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The Salton Sea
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Reviews & Ratings for
The Salton Sea More at IMDbPro »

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19 out of 31 people found the following review useful:

Pretty good

7/10
Author: Lupercali from Tasmania
29 August 2004

This is a moody, creepy thriller which reminds me a great deal of Philip K Dick's 'A Scanner Darkly' in some respects. Val Kilmer isn't exactly amazing (is he ever?) but he gets the job done. Most of the movie's high points come from the portrayal of the mindset of the drug subculture. Again, I'm reminded so much of PKD's comment about kids "playing in the road" even after they watched their friends getting run over one after another.

A couple of the flashback/hallucination sequences were a little confusing, but I got the general drift. The film has a seedy, nasty, slightly hallucinogenic quality to it. Kilmer seems slightly out of place - not messed up enough. Actually, that ends up making sense, but I won't give anything away.

Not a great film, but different and stylish enough to deserve the 7.2 average it currently enjoys here. That's about what I'd give it.

Also nice to see a drug/crime thriller where everything isn't blowing up every 30 seconds.

Oh, I forgot to mention: there are a few scenes in the film that are really darn funny. How that doesn't ruin the mood of the thing, I don't know, because it's a bit like laughing at a car wreck.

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28 out of 51 people found the following review useful:

****1/2 out of 5

Author: casey_choas66 (casey_choas66@hotmail.com) from Toronto, ON
15 September 2002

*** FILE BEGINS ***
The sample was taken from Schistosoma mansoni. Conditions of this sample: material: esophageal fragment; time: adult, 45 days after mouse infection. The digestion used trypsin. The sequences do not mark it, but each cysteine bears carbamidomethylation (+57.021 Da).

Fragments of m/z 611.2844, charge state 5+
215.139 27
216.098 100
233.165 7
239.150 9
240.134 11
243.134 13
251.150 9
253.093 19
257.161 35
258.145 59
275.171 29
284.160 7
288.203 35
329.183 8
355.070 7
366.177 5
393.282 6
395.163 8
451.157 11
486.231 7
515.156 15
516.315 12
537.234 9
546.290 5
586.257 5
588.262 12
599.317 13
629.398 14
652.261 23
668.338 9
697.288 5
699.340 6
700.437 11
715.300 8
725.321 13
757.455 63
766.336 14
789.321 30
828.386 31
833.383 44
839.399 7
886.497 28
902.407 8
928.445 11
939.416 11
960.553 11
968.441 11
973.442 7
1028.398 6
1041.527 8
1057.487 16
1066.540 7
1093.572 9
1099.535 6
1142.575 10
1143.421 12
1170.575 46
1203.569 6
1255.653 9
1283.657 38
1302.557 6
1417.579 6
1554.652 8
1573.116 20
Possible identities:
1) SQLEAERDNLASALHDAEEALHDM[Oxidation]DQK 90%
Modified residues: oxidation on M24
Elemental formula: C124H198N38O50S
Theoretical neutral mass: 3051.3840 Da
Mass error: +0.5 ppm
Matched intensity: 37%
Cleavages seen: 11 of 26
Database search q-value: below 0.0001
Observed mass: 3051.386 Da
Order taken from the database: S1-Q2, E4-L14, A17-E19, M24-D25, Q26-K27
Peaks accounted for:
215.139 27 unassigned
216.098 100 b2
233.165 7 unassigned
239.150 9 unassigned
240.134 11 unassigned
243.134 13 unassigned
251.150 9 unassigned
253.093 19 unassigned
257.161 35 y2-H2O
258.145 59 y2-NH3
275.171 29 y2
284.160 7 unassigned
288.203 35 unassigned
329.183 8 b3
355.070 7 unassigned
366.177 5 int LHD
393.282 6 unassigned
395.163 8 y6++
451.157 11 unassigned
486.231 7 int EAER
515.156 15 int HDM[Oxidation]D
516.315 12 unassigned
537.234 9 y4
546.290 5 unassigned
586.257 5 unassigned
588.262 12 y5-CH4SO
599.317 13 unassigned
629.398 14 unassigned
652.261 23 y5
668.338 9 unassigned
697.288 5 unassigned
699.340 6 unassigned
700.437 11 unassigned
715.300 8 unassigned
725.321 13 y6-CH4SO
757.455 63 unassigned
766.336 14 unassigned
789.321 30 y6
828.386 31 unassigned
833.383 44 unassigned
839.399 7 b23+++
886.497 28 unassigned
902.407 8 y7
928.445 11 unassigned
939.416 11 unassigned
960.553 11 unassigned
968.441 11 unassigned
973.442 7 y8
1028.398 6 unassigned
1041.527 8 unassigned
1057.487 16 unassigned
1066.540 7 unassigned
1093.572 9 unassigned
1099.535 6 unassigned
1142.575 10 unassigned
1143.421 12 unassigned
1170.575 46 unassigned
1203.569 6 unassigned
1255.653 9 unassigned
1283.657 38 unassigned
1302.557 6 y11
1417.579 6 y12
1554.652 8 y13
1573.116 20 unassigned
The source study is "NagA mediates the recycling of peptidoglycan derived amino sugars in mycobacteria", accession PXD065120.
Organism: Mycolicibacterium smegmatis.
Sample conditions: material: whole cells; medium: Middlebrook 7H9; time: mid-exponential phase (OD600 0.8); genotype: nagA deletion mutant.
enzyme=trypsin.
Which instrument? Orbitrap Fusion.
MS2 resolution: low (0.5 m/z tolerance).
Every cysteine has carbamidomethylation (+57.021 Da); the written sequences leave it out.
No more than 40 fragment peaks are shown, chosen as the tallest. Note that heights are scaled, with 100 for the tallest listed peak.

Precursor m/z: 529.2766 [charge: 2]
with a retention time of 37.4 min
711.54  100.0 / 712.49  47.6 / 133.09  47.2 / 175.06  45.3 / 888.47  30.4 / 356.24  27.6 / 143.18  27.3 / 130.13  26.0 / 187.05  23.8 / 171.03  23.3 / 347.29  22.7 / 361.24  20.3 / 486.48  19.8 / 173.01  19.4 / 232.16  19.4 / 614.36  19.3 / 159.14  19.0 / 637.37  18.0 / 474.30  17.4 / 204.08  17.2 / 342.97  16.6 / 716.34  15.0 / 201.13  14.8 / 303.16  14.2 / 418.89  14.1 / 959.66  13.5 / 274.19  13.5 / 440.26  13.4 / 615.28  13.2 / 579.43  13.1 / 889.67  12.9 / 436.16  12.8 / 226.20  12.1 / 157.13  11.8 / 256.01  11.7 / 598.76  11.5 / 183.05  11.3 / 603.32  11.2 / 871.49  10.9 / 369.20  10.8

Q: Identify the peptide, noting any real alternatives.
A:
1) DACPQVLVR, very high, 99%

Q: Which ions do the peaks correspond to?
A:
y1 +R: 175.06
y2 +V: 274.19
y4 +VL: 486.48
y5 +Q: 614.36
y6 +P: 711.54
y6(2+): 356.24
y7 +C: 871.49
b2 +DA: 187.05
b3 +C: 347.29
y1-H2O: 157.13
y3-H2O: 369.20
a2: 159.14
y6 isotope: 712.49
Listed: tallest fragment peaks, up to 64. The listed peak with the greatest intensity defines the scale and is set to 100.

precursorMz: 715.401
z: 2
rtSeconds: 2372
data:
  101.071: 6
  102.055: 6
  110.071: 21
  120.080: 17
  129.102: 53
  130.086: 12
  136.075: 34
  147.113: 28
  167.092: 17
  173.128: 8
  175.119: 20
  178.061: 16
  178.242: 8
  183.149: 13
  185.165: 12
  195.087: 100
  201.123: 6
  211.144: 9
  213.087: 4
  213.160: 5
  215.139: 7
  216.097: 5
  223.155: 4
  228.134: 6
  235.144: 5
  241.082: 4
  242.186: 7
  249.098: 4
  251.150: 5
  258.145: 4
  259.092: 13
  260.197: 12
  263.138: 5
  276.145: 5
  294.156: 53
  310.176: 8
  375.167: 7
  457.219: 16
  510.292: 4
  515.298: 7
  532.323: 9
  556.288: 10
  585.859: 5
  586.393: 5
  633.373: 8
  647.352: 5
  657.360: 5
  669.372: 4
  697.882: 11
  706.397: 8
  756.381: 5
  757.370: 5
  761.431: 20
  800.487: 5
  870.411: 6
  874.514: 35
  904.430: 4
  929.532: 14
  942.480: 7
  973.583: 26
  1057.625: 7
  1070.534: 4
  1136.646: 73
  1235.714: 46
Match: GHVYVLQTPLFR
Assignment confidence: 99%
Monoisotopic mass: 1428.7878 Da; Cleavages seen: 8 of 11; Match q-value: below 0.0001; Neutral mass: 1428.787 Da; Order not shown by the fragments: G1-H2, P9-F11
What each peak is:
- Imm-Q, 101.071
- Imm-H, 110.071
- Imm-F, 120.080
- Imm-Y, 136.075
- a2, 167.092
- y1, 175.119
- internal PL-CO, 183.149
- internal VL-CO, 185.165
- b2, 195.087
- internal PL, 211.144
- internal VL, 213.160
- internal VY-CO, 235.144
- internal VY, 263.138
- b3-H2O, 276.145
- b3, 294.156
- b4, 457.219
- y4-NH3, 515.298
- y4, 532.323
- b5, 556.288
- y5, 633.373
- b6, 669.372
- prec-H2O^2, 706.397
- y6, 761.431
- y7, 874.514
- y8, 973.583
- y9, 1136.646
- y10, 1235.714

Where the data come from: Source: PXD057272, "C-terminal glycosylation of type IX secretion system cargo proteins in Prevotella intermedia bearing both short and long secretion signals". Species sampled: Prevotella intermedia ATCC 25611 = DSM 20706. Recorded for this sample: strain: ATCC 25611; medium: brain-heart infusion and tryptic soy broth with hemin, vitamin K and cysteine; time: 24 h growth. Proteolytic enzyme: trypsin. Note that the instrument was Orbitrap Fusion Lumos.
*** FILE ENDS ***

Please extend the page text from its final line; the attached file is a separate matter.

Val Kilmer stars as Tom, a trumpet player, or is that Danny, a low life tweaker? I don't know, you decide. This film is a tense crime drama or was that a journey through the human mind with comedic overtones like Fight Club, or could it have been a drug analogy like Trainspotting? I don't know, you decide. The theme of the film involves one mans quest for vengence or was it one mans quest to renew himself, maybe it was one mans quest to find his identity? I don't know, you decide. Get the picture yet? Val Kilmer is one man with two identites. As Tom he is out to hunt down the men who killed his wife. As Danny he is helping a pair of cops make their drug busts to keep him out of jail. Both men are walking down the same path but they come to a fork in the road. Path one, forget everything and take the easy way out. Path two, the long hard road to success filled with corruption, greed, scandal and drugs galore. At the end of either path, Poo Bear, a fat, psychotic, rec-neck drug dealer with no nose. The story is very complex and director D.J, Caruso does a fabulous job od weaving together the life of Tom and the life od Danny and brings them together very nicely in the end. I also like how he portrays Danny as a guy who isn't really in tune with reality. Curaso's camera movement make it seem like the world is going on around him, but Danny doesn't seem to be living in it. Val Kilmer is finally given a role that he can shine in and Vincent D'Onofrio is either an idiot or a genious for taking one the role of Poo-Bear, one of the most original villians I have seen in years. The film is brilliant in how complex in which the story is told but that is also the films biggest downfall. It has so many genres rolled into one that it is often tedious until about half way through when the film finally finds itself and steadies out. It's original, it's complex, it's compelling, it suspenseful, it's funny and it's honest, it's everything you could ask for but is it worth checking out? I don't know, I haven't decided yet, but I like it's odds.